Who are caregivers? They may be anyone, whether family member or paid help, who cares for the aged, chronically ill, and/or infirm. For the individual (son or daughter, wife or husband, sister or brother, friend or neighbor) who takes on the caregiver role, the service may well prove rewarding and positive. But caregiving requires time, patience, and a certain amount of training and skill to provide the best care. The need for caregivers is certain to increase as our society ages, and statistics show that the majority of caregivers are not professionals, but unpaid family members and friends.
Caregivers may work full or part-time. They may start gradually or be called to the role suddenly. They may be older adults with their own health issues, or younger family members or friends who must juggle home, family, and career, all while serving as a caregiver.
The duties each performs can range from simply buying groceries or preparing daily meals to making medical appointments and discussing what would be optimal care with the patient’s doctor. Family members may never have anticipated such challenges, and most likely are not trained for the caregiver role.
Understanding the Duties
For newcomers to the caregiving role, self-education is essential. This entails discussing the patient’s situation with the doctor. Understanding any illnesses or disabilities is a positive first step and an effective way to perform well and to minimize anxiety.
Perhaps the most important first step is to learn as much as possible about the health status of the family member and the upcoming caregiving role. For example, if the patient has dementia or is developing Parkinson’s, caregiving may be a full-time situation. Otherwise, the hours for care may vary depending on the patient’s needs, but time demands could change without much warning.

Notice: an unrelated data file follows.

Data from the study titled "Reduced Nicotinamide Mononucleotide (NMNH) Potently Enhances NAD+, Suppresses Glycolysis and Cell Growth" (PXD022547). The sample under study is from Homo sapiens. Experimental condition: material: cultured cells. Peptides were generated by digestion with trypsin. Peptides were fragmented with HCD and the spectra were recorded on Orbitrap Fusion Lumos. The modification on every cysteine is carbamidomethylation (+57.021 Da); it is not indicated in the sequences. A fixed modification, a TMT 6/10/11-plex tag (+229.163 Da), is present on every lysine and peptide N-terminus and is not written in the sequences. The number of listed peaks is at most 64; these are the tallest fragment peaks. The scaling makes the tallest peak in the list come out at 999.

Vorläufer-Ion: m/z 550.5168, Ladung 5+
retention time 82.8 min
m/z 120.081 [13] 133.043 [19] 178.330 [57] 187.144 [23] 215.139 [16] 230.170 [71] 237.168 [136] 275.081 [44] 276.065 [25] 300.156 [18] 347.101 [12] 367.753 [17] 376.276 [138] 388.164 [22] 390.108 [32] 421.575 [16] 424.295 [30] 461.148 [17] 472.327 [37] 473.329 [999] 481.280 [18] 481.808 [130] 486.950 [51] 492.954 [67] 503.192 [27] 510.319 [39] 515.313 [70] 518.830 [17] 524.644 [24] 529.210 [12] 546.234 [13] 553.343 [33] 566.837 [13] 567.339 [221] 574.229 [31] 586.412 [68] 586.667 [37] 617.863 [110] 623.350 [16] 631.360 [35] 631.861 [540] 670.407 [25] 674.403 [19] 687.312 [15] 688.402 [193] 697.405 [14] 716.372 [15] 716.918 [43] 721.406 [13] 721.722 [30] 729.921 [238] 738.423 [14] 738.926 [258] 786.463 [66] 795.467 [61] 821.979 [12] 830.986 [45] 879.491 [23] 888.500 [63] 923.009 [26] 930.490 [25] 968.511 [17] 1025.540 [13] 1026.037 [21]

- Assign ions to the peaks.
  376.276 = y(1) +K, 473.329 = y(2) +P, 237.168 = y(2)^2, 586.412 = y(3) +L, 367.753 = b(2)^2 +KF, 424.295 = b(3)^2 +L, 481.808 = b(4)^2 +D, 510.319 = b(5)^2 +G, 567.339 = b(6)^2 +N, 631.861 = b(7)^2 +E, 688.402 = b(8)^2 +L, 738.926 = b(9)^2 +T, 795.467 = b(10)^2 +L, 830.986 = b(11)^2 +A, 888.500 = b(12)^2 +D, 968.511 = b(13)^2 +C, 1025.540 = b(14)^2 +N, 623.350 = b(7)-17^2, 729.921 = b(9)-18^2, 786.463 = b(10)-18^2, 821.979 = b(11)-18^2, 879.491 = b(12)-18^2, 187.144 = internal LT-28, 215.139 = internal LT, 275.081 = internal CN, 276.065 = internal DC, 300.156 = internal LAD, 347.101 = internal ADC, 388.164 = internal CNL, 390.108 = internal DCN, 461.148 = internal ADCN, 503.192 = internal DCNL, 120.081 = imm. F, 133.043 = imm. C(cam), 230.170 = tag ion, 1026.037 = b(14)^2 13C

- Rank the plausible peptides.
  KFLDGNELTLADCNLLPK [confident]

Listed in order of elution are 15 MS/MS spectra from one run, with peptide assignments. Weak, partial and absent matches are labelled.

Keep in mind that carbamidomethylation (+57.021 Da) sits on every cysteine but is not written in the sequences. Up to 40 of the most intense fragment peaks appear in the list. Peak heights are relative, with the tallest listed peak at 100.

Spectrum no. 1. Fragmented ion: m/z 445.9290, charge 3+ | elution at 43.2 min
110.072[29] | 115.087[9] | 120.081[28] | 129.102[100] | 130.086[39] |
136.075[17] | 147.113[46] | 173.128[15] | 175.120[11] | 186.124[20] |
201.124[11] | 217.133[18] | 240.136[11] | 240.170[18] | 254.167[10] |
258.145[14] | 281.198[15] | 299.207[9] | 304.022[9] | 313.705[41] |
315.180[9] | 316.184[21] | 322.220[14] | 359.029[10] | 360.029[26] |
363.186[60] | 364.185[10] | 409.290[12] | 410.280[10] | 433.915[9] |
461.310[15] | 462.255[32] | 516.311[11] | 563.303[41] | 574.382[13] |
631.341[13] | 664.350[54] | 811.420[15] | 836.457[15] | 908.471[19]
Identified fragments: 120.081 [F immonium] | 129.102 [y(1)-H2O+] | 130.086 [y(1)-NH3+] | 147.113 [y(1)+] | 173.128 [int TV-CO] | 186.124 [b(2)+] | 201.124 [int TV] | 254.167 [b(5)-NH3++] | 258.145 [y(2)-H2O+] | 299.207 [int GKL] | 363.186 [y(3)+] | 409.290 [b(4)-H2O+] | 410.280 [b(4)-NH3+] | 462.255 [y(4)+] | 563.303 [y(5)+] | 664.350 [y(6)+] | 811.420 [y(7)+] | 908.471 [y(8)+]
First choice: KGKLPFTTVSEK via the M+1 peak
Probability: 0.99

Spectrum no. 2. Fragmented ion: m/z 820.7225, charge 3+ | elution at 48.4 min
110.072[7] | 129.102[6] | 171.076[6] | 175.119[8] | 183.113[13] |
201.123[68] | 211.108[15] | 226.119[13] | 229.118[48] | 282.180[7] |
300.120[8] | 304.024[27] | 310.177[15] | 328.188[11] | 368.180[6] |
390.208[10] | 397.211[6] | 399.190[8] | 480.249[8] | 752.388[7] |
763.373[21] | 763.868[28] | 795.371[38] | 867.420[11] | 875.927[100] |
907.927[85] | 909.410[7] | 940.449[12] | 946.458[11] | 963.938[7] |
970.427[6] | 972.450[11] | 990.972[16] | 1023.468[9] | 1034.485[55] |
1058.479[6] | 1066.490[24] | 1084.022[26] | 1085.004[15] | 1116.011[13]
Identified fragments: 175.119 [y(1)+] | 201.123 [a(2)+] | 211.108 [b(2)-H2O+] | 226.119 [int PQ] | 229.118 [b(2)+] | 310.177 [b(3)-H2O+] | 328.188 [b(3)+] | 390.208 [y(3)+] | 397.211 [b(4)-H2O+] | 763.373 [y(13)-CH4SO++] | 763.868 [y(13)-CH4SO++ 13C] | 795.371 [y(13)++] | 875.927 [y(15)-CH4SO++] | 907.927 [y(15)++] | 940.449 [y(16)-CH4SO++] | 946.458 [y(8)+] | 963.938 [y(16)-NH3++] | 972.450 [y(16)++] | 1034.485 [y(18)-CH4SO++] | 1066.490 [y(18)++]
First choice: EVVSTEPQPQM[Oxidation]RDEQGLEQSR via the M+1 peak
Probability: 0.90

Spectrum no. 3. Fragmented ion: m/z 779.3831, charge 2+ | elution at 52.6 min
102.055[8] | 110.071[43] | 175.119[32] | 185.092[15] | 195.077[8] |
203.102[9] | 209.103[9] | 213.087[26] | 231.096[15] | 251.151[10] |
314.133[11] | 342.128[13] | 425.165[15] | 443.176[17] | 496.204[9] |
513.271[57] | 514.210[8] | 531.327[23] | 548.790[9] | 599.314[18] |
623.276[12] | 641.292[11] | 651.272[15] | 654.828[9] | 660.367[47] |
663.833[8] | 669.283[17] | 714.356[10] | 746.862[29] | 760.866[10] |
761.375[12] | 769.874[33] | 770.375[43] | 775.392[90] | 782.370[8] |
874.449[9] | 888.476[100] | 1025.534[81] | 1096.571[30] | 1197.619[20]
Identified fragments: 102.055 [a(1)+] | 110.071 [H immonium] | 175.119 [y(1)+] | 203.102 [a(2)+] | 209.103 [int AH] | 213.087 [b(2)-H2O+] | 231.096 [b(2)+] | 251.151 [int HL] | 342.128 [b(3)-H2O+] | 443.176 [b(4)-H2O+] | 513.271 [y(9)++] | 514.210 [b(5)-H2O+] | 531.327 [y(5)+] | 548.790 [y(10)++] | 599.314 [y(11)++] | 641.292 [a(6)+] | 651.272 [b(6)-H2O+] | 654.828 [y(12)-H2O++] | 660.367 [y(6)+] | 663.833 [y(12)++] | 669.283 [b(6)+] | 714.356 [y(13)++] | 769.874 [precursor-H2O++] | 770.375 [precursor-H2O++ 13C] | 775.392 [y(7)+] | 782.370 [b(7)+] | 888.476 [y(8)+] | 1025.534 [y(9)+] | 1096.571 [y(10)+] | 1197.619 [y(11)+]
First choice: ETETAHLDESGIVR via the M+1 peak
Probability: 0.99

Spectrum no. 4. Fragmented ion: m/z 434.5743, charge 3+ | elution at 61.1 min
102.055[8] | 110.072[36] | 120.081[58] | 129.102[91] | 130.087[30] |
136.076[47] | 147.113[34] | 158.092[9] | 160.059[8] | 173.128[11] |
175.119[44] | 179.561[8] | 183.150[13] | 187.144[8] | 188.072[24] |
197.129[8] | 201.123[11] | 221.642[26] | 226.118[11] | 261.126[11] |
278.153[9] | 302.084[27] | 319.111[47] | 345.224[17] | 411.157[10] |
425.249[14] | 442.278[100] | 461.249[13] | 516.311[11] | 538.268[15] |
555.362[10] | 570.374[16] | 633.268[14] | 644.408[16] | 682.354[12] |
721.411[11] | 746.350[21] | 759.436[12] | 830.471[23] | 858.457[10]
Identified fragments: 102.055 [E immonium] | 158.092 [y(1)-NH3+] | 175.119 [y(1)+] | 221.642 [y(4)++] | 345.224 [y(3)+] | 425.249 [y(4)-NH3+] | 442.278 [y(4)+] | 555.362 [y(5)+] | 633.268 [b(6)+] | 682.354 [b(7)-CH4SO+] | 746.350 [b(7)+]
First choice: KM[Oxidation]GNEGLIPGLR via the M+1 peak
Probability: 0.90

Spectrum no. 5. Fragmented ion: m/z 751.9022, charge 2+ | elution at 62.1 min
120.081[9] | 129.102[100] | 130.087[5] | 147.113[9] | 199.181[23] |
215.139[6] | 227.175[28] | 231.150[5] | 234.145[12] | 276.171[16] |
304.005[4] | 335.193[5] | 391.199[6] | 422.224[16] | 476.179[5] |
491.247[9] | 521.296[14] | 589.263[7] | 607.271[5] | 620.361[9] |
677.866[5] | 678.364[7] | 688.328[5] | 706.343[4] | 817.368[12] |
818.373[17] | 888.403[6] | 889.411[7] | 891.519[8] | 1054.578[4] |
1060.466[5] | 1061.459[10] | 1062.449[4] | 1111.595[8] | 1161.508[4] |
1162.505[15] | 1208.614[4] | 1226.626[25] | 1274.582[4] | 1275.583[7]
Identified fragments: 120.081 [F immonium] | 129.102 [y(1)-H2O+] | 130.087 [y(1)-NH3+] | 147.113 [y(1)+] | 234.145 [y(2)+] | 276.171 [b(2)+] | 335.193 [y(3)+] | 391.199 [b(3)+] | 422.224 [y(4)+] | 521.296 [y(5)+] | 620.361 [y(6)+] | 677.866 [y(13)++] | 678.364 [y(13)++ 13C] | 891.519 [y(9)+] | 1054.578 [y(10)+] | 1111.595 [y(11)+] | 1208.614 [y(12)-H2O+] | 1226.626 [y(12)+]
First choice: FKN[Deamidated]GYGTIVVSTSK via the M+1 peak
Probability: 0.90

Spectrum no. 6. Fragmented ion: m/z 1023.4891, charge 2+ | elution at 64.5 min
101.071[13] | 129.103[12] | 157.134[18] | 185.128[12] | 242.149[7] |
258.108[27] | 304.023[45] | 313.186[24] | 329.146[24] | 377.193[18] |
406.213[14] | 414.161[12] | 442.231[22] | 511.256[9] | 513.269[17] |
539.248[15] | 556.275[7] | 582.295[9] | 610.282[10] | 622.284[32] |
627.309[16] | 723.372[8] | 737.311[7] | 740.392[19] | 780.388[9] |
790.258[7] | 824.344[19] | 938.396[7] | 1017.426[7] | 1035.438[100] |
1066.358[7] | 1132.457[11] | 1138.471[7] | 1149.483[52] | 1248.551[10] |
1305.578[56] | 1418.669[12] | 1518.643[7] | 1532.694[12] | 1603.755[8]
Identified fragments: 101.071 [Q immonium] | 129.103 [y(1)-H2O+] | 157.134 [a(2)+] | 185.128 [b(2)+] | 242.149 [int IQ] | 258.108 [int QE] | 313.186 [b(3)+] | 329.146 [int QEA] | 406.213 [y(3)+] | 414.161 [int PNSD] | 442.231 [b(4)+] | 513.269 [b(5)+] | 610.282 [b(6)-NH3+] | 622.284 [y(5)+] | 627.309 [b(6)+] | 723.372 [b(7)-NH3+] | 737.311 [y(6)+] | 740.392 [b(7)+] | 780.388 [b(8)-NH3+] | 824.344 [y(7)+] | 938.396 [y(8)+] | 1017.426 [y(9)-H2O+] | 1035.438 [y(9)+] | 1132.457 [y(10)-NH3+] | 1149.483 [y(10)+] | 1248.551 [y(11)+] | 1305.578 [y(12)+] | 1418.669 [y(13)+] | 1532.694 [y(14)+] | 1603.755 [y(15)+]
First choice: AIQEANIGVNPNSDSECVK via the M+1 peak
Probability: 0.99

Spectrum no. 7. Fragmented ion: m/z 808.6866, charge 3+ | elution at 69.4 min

If the appointed caregiver is not a professional in the healthcare field, he or she should look for local support and information services to carry out the new role successfully. (We have listed many Internet resources in our article on Resources for Family Caregivers, which gives the caretaker a jumpstart on support groups, which include online support options such as forums, blogs, and chat rooms.) Speaking with other caregivers or aides in the healthcare field can provide valuable information, comfort and assurances that someone else knows what you are going through.
It’s also important to understand other aspects of this new situation. Does the patient live nearby, or will the care require driving time? If the patient lives outside of an urban area, are hospitals or emergency care centers readily available? Does the family member come from a different cultural background with traditions that call for a special approach to care, such as those cultures that expect women to assume the caregiving role?
Above all, caregivers need to know their limits and to care for their own health and emotional needs. If not, they may not be able to provide the needed comfort and assistance.
Taking Care of Self
Because the challenges and work involved in caregiving can be taxing, caregivers must learn ways to take care of their own emotional and physical needs. Remember the standard airline safety instruction with regard to oxygen masks? Yes! Put your own oxygen mask on first before assisting another. Here are some self-care tips to keep in mind:
- Alleviate stress by identifying its sources, pacing oneself, and setting aside quiet time to pray or meditate.
- Seek advice from friends or counselors when feeling depressed or anxious.
- Maintain regular contact with friends and family members.
- Socialize whenever possible.
- Make time for exercising to boost energy.
- Avoid alcohol and drugs.
- Eat a proper diet.
- Schedule ample time for sleep.